Many studies have shown that enhanced rehabilitation after surgery (ERAS) protocol can be closely linked to the reduced hospital stay and better outcomes of cancer patients, including those with esophageal carcinoma. However, not all studies have generated encouraging results. Therefore, a systematic review and meta-analysis of recent advance evidence to evaluate the significance of ERAS following esophagectomy was conducted.
A literature search was performed in Medline, Embase, Pubmed, CINAHL, and the Cochrane library for articles describing an enhanced rehabilitation after surgery protocol in esophagectomy for esophageal cancer published between January 2010 and December 2016. The primary outcome measure was postoperative cardiac or pulmonary complication rates. Secondary outcome measures were postoperative length of stay, readmissions, and mortality. Statistical analysis was carried out using Comprehensive Meta Analysis 2.0.
The literature search identified 118 potentially relevant papers. 12 papers met the inclusion criteria for the review: 7 case-control studies, 3 retrospective studies, and 2 prospective randomized controlled study, describing a total of 1,895 patients. Meta-analysis of six studies focusing on pulmonary complications showed that there was a signiﬁcant difference in favor of the ERAS group (OR = 0.625, 95% conﬁdence interval (CI) 0.479–0.815, p = 0.001; I2=0%). Implementation of an ERAS protocol led to a signiﬁcant decrease in cardiac complications (OR = 0.656, 95% conﬁdence interval (CI) 0.474–0.907, p = 0.011; I2=12.905%). Postoperative length of hospital stay was significantly shorter in ERAS group [standard mean difference = −2.058d, 95%confidence interval (CI) −3.202 to − 0.913, P = 0.000; P for heterogeneity =0.000, I2=96.109%]. Introduction of an ERAS protocol did not result in an increase in anastomotic leak, chyle leak, mortality or readmissions. There was no significant difference in ICU stay and hospital cost.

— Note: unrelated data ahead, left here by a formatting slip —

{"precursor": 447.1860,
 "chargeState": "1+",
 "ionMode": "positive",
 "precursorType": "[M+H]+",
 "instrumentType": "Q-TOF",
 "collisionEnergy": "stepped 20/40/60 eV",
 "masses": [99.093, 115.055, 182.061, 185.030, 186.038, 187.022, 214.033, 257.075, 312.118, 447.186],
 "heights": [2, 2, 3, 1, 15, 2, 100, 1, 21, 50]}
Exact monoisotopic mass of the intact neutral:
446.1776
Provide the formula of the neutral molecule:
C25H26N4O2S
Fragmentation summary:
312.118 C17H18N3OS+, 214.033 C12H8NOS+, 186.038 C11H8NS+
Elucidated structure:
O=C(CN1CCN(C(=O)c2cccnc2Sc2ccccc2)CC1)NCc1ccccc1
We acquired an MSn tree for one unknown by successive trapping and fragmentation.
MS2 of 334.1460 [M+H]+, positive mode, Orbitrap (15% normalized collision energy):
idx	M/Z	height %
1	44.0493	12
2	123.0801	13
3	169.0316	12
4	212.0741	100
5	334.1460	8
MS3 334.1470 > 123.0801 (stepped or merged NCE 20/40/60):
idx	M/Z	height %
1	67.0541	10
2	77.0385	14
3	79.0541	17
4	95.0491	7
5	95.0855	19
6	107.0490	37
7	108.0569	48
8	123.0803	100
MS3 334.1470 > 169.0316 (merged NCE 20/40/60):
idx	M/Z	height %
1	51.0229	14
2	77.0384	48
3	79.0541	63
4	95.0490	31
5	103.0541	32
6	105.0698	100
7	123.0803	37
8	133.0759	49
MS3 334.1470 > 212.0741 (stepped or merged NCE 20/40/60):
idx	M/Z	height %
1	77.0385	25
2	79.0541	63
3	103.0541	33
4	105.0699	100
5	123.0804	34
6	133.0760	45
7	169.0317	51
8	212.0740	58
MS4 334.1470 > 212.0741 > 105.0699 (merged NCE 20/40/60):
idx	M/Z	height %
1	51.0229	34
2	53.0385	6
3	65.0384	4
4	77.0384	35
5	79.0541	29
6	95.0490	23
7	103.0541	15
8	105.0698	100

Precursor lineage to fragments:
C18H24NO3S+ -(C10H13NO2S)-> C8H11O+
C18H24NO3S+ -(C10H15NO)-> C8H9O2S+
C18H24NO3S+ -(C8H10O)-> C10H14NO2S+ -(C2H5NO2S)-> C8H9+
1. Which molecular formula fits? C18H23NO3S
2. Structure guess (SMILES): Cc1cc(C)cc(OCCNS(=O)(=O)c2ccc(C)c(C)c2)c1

ERAS protocol as compared with conventional procesure may reduce postoperative hospital stay and cardiac or pulmonary complication rates in patients undergoing esophagectomy for esophageal cancer.
Clinical trial identification
Legal entity responsible for the study
4th Hospital Hebei Medical University
All authors have declared no conflicts of interest.